Spend Matters welcomes this guest post from Allie Ben-Shlomo, executive vice president and chief operating officer at PRO Unlimited.
The pharmaceutical and biotech industries continue to face dramatic operational transformations as competition for talent remains fierce, yet pressure to reduce costs, improve efficiencies and substantiate value continues to ramp up. As the war for talent continues to be waged, developing a cohesive contingent workforce strategy supporting total workforce management will ensure your company is leveraging proven best practices to access talent, drive savings and efficiencies and mitigate risks.
Numerous third parties agree that approximately 40% of the U.S. workforce comprises contingent workers, which include temporary workers, freelancers or independent contractors and workers supplied by larger consulting firms. This percentage of the workforce is forecasted to expand in the short term. In fact, 42% of U.S. executives expect to use more contingent workers in the next three to five years. These executives also recognize that these “non-employees” are a strategic part of the workforce, often supplying mission-critical skill sets and areas of expertise that are core to the company’s success.
More often than not, organizations will utilize traditional methods of acquiring talent through greater usage of staffing firms. However, many HR and procurement executives are recognizing a major paradigm shift that is underway. Traditionally, companies would use one staffing firm to manage the contingent workforce. Organizations would tap one firm to source and manage their contingent labor program. This “master vendor” format naturally limits the participation of niche providers who specialize in a narrow set of mission critical skills. This results in missed opportunities for the end user client to source the best talent of knowledge workers. In nearly all cases, using a staffing firm as a managed service provider (MSP) results in limited program adoption, leading to a lack of enterprise visibility, and higher costs.
A best practice has clearly emerged and continues to be the model of choice for successful companies: A purely vendor-neutral MSP enabled by a vendor management system (VMS) model. Pure vendor-neutrality exists only when the MSP has no staffing capability whatsoever and zero competition with the participating staffing agencies. This approach results in the best talent being provided at the most market-competitive rates. It requires suppliers to compete for each requisition on a level-playing field, which drives the maximum value for an organization. The benefits achieved through the purely vendor-neutral model are compelling. In addition, there is strong evidence that an integrated MSP/VMS model produces an even more successful contingent labor program. A contingent workforce program that uses a state-of-the-art VMS that is owned and maintained by the MSP provider creates an agility to deliver progressive technology solutions with a “quick-to-market” approach.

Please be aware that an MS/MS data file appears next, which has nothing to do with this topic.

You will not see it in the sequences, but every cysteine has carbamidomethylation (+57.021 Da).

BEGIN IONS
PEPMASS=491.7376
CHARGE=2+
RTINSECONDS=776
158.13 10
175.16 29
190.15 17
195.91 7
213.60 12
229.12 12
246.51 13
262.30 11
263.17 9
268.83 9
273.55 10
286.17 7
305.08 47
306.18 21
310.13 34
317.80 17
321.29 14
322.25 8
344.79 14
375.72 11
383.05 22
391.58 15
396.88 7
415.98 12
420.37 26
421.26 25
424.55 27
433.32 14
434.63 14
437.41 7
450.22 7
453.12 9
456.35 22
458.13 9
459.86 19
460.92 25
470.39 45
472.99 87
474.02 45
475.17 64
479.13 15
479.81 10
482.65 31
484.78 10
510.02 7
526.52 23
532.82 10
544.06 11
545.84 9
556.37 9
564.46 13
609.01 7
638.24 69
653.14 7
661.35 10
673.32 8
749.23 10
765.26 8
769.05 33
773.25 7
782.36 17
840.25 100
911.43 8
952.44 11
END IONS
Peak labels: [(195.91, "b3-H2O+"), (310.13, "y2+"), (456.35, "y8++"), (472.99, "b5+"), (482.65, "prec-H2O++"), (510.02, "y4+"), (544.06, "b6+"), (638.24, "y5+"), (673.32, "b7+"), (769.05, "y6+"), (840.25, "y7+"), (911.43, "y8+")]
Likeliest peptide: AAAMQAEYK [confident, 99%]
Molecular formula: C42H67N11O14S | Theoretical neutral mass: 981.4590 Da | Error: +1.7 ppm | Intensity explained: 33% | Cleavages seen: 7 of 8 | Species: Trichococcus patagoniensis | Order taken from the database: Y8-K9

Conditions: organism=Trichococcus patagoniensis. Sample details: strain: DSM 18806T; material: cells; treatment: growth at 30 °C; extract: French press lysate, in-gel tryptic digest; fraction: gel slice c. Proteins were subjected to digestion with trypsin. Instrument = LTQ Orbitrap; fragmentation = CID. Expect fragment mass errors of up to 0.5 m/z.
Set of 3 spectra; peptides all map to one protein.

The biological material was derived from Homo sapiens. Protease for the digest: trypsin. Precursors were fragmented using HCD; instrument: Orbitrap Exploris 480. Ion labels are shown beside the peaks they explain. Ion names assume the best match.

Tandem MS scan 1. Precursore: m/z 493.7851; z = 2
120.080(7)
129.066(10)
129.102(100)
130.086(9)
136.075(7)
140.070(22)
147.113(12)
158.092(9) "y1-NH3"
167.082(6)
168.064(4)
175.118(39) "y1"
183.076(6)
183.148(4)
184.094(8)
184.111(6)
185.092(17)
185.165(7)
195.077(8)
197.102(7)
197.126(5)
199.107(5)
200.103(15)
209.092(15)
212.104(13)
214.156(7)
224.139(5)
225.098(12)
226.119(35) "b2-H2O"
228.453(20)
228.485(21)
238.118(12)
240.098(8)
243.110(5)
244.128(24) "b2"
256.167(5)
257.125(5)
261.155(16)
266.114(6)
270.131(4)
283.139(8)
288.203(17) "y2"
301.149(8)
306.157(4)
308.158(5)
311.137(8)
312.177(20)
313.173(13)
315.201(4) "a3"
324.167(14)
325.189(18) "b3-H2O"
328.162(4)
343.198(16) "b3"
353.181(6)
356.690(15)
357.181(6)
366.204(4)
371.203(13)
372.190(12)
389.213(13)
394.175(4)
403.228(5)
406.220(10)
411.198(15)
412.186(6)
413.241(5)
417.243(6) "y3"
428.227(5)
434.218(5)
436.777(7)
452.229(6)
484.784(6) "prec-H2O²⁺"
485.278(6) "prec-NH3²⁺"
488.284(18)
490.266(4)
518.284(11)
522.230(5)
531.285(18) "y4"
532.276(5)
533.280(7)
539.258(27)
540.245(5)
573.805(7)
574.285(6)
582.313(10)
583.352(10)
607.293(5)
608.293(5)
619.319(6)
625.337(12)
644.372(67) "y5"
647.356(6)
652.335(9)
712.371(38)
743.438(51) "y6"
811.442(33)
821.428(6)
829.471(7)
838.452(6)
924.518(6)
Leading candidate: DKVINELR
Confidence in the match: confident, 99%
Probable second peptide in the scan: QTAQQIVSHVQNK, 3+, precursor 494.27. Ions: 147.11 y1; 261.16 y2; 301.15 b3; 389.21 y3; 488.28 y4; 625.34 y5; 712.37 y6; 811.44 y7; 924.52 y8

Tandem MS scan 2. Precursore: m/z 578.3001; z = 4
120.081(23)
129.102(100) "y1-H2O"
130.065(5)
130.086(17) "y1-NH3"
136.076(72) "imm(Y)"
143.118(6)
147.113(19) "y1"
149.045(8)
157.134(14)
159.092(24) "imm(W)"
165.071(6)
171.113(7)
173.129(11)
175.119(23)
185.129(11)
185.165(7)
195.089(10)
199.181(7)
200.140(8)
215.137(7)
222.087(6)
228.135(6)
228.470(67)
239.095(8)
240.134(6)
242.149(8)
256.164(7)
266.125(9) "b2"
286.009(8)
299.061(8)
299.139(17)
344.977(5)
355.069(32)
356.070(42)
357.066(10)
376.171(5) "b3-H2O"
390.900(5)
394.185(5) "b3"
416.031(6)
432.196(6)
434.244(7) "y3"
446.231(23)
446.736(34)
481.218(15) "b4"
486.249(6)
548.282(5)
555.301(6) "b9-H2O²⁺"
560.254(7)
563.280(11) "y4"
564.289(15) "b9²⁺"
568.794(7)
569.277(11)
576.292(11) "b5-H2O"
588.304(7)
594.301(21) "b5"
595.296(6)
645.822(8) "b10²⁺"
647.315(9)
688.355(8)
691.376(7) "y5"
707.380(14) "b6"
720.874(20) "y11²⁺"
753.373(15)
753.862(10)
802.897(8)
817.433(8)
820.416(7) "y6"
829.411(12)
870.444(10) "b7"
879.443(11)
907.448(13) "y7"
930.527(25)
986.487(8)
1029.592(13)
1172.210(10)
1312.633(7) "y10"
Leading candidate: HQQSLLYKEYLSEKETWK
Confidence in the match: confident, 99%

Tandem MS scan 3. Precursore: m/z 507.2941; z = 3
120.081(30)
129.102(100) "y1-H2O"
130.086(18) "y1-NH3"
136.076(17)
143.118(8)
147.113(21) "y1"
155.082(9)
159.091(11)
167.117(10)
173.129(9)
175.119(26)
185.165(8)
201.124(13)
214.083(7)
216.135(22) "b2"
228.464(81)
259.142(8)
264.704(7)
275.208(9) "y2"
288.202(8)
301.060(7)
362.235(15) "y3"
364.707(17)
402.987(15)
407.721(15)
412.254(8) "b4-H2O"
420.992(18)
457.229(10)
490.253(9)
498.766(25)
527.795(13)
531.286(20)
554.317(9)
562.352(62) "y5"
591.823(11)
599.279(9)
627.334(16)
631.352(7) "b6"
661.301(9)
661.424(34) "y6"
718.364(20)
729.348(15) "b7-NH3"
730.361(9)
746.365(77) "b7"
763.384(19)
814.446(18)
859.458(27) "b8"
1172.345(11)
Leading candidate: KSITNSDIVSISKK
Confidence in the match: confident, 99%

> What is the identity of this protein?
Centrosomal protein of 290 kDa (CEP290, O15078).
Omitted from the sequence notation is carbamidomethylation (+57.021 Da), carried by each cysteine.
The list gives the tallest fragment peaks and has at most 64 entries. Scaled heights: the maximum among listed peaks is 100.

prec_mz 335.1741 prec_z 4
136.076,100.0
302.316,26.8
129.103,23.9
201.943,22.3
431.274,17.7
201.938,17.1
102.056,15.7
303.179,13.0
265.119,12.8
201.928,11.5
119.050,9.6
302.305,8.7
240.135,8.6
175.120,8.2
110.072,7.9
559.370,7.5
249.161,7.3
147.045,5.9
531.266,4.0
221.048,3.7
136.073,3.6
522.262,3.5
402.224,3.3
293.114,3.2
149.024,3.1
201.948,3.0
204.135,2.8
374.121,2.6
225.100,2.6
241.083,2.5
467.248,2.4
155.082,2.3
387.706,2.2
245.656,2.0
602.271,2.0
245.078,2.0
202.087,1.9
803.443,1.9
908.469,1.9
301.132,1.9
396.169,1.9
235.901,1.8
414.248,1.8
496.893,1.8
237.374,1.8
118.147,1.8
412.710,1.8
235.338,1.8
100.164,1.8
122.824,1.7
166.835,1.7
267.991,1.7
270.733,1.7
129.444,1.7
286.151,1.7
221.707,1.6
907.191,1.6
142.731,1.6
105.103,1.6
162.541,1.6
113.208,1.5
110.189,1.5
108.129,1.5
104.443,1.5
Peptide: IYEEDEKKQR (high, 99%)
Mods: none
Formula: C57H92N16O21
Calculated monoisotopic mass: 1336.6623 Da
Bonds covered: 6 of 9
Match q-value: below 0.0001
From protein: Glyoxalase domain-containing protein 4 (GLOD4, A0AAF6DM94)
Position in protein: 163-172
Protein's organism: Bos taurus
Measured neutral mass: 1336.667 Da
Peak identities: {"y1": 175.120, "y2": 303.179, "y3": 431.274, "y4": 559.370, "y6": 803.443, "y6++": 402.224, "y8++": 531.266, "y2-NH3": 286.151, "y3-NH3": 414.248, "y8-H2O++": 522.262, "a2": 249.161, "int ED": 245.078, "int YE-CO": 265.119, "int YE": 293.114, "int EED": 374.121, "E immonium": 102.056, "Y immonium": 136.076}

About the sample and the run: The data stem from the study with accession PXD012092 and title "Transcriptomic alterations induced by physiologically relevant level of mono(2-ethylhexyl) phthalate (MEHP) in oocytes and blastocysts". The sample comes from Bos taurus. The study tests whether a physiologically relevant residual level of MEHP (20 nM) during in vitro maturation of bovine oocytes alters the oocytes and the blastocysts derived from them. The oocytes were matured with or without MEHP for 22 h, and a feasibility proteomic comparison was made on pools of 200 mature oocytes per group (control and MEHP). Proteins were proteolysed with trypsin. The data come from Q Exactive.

For example, a multibillion-dollar global healthcare company based in New Jersey describes their positive experience with transitioning to a purely vendor-neutral and fully integrated MSP and VMS. Prior to its current vendor-neutral model, the firm used a staffing agency model in the capacity of a MSP to source and acquire contingent workers across many of their U.S. locations. However, it was difficult to convince their managers that a staffing firm was equipped to address their complex sourcing needs. As a result, they found a significant amount of contingent labor spend circumvented the managed services program, and it was very difficult to control rogue spending.
A cross-departmental team conducted an assessment of the company’s contingent workforce management program due to these concerns. At the end of that process, they determined the best solution for them was a purely vendor-neutral model and to partner with a company that was solely focused on program management. They realized this approach was critical to secure the best talent possible and satisfy their managers’ rigorous contingent labor requirements. This strategic decision has achieved the following:
- Secured the best talent to support the organizations’ different disciplines
- Leveraged top suppliers to source talent
- Assigned practitioners on site to help manage and oversee their contingent labor program
- Met or exceeded year-over-year savings expectations since deploying a purely vendor-neutral model
- Overcame “the fox running the henhouse” objection
This dramatic shift in the way this company thinks about and manages contingent workers has inspired commitment and belief in the current model. Through this program, they have improved operational efficiencies and mitigated risks while engaging the most highly qualified and cost-effective contingent talent.
An integrated and purely vendor-neutral model makes a tangible difference both operationally and in terms of business value. When MSP and VMS solutions are consolidated under a single vendor-neutral model, a deeper understanding of the business is always reached. Natural synergies develop, and as a result, organizations are able to optimize cost and quality.